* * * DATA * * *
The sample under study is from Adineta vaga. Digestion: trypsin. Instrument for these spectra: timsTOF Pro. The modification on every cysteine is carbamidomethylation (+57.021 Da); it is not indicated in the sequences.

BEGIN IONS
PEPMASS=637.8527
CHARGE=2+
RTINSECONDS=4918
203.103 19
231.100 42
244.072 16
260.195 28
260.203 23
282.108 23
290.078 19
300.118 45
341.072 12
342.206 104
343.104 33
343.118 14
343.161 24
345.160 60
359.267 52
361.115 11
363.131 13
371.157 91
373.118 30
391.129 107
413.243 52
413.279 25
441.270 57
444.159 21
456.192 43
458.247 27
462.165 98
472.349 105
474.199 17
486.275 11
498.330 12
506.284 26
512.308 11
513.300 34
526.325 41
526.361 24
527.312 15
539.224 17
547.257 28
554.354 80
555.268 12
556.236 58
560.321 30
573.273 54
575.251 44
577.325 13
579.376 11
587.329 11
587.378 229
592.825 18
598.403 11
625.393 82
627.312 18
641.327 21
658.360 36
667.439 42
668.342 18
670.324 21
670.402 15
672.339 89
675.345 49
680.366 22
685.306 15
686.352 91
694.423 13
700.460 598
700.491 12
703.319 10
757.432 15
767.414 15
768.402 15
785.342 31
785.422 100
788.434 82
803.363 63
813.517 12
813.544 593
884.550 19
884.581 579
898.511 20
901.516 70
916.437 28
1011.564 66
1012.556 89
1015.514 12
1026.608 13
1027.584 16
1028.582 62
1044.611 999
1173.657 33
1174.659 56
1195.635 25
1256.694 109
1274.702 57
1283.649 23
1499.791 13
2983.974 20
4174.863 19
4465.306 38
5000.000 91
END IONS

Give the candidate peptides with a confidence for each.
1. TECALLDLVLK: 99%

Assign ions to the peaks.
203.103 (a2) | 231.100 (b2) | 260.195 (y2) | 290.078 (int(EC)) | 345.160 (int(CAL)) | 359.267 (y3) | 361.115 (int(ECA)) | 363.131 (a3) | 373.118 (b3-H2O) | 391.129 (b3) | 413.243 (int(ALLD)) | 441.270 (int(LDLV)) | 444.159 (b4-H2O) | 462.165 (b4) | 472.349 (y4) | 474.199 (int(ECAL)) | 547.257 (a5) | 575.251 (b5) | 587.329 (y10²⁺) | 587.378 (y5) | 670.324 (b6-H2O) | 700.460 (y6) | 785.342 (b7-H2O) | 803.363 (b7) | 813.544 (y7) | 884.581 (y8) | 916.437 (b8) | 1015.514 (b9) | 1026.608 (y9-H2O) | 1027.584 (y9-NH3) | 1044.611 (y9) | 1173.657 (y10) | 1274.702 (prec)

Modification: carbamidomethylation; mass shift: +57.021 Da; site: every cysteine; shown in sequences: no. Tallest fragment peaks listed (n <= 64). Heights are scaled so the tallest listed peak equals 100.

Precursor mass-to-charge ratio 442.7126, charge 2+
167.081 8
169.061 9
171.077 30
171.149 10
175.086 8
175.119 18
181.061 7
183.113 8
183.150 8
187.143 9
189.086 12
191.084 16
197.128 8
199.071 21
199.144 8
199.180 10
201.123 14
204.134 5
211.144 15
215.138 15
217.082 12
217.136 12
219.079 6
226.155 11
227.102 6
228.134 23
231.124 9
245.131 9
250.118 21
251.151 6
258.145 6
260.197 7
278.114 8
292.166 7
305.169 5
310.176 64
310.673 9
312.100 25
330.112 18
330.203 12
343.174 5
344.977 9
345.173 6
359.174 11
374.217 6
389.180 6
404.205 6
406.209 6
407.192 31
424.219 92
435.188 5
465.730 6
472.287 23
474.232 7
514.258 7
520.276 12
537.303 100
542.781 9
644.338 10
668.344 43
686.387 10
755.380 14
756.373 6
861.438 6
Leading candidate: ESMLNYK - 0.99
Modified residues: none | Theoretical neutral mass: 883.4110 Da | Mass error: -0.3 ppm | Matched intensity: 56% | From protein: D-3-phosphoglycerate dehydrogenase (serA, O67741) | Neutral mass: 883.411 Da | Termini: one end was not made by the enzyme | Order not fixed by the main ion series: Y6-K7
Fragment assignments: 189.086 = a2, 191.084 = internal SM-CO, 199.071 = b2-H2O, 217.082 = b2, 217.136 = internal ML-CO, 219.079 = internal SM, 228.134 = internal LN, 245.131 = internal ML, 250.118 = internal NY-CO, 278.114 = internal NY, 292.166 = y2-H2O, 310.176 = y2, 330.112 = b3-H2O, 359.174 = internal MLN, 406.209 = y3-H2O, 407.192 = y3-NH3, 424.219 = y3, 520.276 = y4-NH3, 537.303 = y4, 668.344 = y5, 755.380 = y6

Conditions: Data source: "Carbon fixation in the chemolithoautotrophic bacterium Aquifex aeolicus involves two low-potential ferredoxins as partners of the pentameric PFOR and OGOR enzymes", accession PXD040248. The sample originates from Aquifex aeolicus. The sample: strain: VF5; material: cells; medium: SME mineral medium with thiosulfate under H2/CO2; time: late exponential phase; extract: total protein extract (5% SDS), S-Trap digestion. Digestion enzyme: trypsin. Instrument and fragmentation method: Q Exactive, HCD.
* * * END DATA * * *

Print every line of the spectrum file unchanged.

The sample under study is from Adineta vaga. Digestion: trypsin. Instrument for these spectra: timsTOF Pro. The modification on every cysteine is carbamidomethylation (+57.021 Da); it is not indicated in the sequences.

BEGIN IONS
PEPMASS=637.8527
CHARGE=2+
RTINSECONDS=4918
203.103 19
231.100 42
244.072 16
260.195 28
260.203 23
282.108 23
290.078 19
300.118 45
341.072 12
342.206 104
343.104 33
343.118 14
343.161 24
345.160 60
359.267 52
361.115 11
363.131 13
371.157 91
373.118 30
391.129 107
413.243 52
413.279 25
441.270 57
444.159 21
456.192 43
458.247 27
462.165 98
472.349 105
474.199 17
486.275 11
498.330 12
506.284 26
512.308 11
513.300 34
526.325 41
526.361 24
527.312 15
539.224 17
547.257 28
554.354 80
555.268 12
556.236 58
560.321 30
573.273 54
575.251 44
577.325 13
579.376 11
587.329 11
587.378 229
592.825 18
598.403 11
625.393 82
627.312 18
641.327 21
658.360 36
667.439 42
668.342 18
670.324 21
670.402 15
672.339 89
675.345 49
680.366 22
685.306 15
686.352 91
694.423 13
700.460 598
700.491 12
703.319 10
757.432 15
767.414 15
768.402 15
785.342 31
785.422 100
788.434 82
803.363 63
813.517 12
813.544 593
884.550 19
884.581 579
898.511 20
901.516 70
916.437 28
1011.564 66
1012.556 89
1015.514 12
1026.608 13
1027.584 16
1028.582 62
1044.611 999
1173.657 33
1174.659 56
1195.635 25
1256.694 109
1274.702 57
1283.649 23
1499.791 13
2983.974 20
4174.863 19
4465.306 38
5000.000 91
END IONS

Give the candidate peptides with a confidence for each.
1. TECALLDLVLK: 99%

Assign ions to the peaks.
203.103 (a2) | 231.100 (b2) | 260.195 (y2) | 290.078 (int(EC)) | 345.160 (int(CAL)) | 359.267 (y3) | 361.115 (int(ECA)) | 363.131 (a3) | 373.118 (b3-H2O) | 391.129 (b3) | 413.243 (int(ALLD)) | 441.270 (int(LDLV)) | 444.159 (b4-H2O) | 462.165 (b4) | 472.349 (y4) | 474.199 (int(ECAL)) | 547.257 (a5) | 575.251 (b5) | 587.329 (y10²⁺) | 587.378 (y5) | 670.324 (b6-H2O) | 700.460 (y6) | 785.342 (b7-H2O) | 803.363 (b7) | 813.544 (y7) | 884.581 (y8) | 916.437 (b8) | 1015.514 (b9) | 1026.608 (y9-H2O) | 1027.584 (y9-NH3) | 1044.611 (y9) | 1173.657 (y10) | 1274.702 (prec)

Modification: carbamidomethylation; mass shift: +57.021 Da; site: every cysteine; shown in sequences: no. Tallest fragment peaks listed (n <= 64). Heights are scaled so the tallest listed peak equals 100.

Precursor mass-to-charge ratio 442.7126, charge 2+
167.081 8
169.061 9
171.077 30
171.149 10
175.086 8
175.119 18
181.061 7
183.113 8
183.150 8
187.143 9
189.086 12
191.084 16
197.128 8
199.071 21
199.144 8
199.180 10
201.123 14
204.134 5
211.144 15
215.138 15
217.082 12
217.136 12
219.079 6
226.155 11
227.102 6
228.134 23
231.124 9
245.131 9
250.118 21
251.151 6
258.145 6
260.197 7
278.114 8
292.166 7
305.169 5
310.176 64
310.673 9
312.100 25
330.112 18
330.203 12
343.174 5
344.977 9
345.173 6
359.174 11
374.217 6
389.180 6
404.205 6
406.209 6
407.192 31
424.219 92
435.188 5
465.730 6
472.287 23
474.232 7
514.258 7
520.276 12
537.303 100
542.781 9
644.338 10
668.344 43
686.387 10
755.380 14
756.373 6
861.438 6
Leading candidate: ESMLNYK - 0.99
Modified residues: none | Theoretical neutral mass: 883.4110 Da | Mass error: -0.3 ppm | Matched intensity: 56% | From protein: D-3-phosphoglycerate dehydrogenase (serA, O67741) | Neutral mass: 883.411 Da | Termini: one end was not made by the enzyme | Order not fixed by the main ion series: Y6-K7
Fragment assignments: 189.086 = a2, 191.084 = internal SM-CO, 199.071 = b2-H2O, 217.082 = b2, 217.136 = internal ML-CO, 219.079 = internal SM, 228.134 = internal LN, 245.131 = internal ML, 250.118 = internal NY-CO, 278.114 = internal NY, 292.166 = y2-H2O, 310.176 = y2, 330.112 = b3-H2O, 359.174 = internal MLN, 406.209 = y3-H2O, 407.192 = y3-NH3, 424.219 = y3, 520.276 = y4-NH3, 537.303 = y4, 668.344 = y5, 755.380 = y6

Conditions: Data source: "Carbon fixation in the chemolithoautotrophic bacterium Aquifex aeolicus involves two low-potential ferredoxins as partners of the pentameric PFOR and OGOR enzymes", accession PXD040248. The sample originates from Aquifex aeolicus. The sample: strain: VF5; material: cells; medium: SME mineral medium with thiosulfate under H2/CO2; time: late exponential phase; extract: total protein extract (5% SDS), S-Trap digestion. Digestion enzyme: trypsin. Instrument and fragmentation method: Q Exactive, HCD.